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Predicting the safety impact of a speed limit increase using condition-based multivariate Poisson lognormal regression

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journal contribution
posted on 26.11.2015 by Marianna Imprialou, Mohammed Quddus, D.E. Pitfield
Speed limit changes are considered to lead to proportional changes in the number and severity of crashes. To predict the impact of a speed limit alteration, it is necessary to define a relationship between crashes and speed on a road network. This paper examines the relationship of crashes with speed, as well as with other traffic and geometric variables, on the UK motorways in order to estimate the impact of a potential speed limit increase from 70 mph to 80 mph on traffic safety. Full Bayesian multivariate Poisson lognormal regression models are applied to a dataset aggregated using the condition-based approach for crashes by vehicle (i.e. single-vehicle and multiple-vehicle) and severity (i.e. fatal or serious and slight). The results show that single-vehicle crashes of all severities and fatal or serious injury crashes involving multiple vehicles increase at higher speed conditions and particularly when these are combined with lower volumes. Slight injury multiple-vehicle crashes are found not to be related with high speeds, but instead with congested traffic. Using the speed elasticity values derived from the models the predicted annual increase in crashes after a speed limit increase on the UK motorway is found to be 6.2-12.1 % for fatal or serious injury crashes and 1.3-2.7% for slight injury, or else up to 167 more crashes.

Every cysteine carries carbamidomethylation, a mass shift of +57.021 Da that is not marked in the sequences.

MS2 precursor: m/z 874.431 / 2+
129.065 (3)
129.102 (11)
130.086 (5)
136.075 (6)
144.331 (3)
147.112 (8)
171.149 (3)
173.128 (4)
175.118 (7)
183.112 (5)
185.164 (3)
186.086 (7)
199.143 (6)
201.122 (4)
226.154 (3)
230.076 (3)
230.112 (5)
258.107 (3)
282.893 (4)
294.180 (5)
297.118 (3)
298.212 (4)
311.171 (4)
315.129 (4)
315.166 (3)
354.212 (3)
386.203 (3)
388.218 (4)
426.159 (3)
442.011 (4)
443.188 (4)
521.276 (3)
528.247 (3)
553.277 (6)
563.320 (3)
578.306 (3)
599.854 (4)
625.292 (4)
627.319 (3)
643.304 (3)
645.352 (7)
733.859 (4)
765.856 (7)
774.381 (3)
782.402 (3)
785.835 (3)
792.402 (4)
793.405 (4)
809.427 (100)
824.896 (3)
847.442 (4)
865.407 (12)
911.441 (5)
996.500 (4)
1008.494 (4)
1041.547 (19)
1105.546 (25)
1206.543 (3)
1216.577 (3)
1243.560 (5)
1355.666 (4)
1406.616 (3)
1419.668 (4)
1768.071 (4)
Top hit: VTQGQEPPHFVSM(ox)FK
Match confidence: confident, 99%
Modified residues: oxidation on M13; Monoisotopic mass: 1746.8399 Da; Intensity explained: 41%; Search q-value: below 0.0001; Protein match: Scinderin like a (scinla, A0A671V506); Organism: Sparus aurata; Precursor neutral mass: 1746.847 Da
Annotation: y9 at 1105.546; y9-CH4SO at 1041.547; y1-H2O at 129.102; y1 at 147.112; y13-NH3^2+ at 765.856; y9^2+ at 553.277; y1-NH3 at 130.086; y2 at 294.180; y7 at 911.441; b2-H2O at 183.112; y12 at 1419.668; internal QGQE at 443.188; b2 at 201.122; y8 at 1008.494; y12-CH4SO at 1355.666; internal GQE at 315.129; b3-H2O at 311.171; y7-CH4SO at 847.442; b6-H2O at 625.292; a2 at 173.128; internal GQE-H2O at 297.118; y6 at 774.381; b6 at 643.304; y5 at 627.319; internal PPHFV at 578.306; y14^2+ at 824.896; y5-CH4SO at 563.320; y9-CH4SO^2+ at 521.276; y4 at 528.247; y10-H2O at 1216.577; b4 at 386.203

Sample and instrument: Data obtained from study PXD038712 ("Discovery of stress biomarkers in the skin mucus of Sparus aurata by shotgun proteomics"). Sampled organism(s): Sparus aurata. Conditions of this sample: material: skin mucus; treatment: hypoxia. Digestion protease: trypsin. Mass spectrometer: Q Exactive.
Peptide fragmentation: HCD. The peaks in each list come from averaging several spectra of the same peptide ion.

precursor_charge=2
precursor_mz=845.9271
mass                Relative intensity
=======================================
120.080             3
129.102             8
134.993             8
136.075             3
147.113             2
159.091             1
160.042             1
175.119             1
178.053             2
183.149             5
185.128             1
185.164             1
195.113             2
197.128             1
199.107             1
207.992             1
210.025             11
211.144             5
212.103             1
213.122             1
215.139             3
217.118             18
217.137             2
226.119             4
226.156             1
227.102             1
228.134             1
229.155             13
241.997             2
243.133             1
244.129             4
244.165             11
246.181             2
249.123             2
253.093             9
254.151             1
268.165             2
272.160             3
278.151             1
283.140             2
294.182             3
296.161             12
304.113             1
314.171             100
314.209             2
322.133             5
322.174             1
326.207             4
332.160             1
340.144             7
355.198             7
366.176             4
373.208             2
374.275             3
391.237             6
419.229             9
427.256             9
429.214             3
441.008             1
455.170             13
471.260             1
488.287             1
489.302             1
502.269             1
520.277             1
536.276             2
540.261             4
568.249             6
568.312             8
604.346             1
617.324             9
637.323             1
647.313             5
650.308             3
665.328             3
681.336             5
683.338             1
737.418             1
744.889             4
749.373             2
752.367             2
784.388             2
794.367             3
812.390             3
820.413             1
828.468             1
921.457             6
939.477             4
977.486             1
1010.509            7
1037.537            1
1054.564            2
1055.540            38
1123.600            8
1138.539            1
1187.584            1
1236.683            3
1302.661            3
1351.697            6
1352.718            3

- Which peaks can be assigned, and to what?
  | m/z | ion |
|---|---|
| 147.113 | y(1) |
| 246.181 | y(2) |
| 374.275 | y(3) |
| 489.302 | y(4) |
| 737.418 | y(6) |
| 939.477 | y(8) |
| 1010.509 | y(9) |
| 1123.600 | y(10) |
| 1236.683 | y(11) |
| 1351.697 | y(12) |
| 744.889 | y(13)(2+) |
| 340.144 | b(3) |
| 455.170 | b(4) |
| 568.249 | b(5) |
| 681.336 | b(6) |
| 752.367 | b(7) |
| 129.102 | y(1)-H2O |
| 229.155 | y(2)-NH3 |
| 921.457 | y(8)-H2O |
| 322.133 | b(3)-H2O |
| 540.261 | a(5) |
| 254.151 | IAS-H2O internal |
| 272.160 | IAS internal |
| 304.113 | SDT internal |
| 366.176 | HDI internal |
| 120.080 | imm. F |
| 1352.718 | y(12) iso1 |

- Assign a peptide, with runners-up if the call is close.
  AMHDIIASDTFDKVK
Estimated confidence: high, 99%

History

School

  • Architecture, Building and Civil Engineering

Published in

Transportation Planning and Technology

Citation

IMPRIALOU, M-I., QUDDUS, M.A. and PITFIELD, D.E., 2016. Predicting the safety impact of a speed limit increase using condition-based multivariate Poisson lognormal regression. Transportation Planning and Technology, 39 (1), pp. 3-23.

Publisher

© Taylor & Francis

Version

AM (Accepted Manuscript)

Publisher statement

This work is made available according to the conditions of the Creative Commons Attribution-NonCommercial-NoDerivatives 4.0 International (CC BY-NC-ND 4.0) licence. Full details of this licence are available at: https://creativecommons.org/licenses/by-nc-nd/4.0/

Publication date

2016

Notes

This is an Accepted Manuscript of an article published by Taylor & Francis in Transportation Planning and Technology on 25th November 2015, available online: http://www.tandfonline.com/10.1080/03081060.2015.1108080.

ISSN

1029-0354

Language

en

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